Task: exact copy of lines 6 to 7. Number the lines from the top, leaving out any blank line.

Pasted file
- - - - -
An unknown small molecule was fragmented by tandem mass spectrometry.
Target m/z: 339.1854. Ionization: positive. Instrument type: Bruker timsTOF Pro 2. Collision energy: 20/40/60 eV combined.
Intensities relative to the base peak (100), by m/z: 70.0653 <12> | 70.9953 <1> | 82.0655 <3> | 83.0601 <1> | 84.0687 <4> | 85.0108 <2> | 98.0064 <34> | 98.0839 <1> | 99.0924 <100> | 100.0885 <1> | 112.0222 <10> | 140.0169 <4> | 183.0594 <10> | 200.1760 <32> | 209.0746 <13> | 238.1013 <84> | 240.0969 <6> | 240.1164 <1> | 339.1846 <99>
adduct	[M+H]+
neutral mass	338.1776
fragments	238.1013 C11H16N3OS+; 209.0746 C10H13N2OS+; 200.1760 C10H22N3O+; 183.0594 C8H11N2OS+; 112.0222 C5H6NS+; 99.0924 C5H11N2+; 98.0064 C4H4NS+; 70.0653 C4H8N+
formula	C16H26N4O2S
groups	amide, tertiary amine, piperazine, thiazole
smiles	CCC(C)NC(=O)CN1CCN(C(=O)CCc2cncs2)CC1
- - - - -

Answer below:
fragments	238.1013 C11H16N3OS+; 209.0746 C10H13N2OS+; 200.1760 C10H22N3O+; 183.0594 C8H11N2OS+; 112.0222 C5H6NS+; 99.0924 C5H11N2+; 98.0064 C4H4NS+; 70.0653 C4H8N+
formula	C16H26N4O2S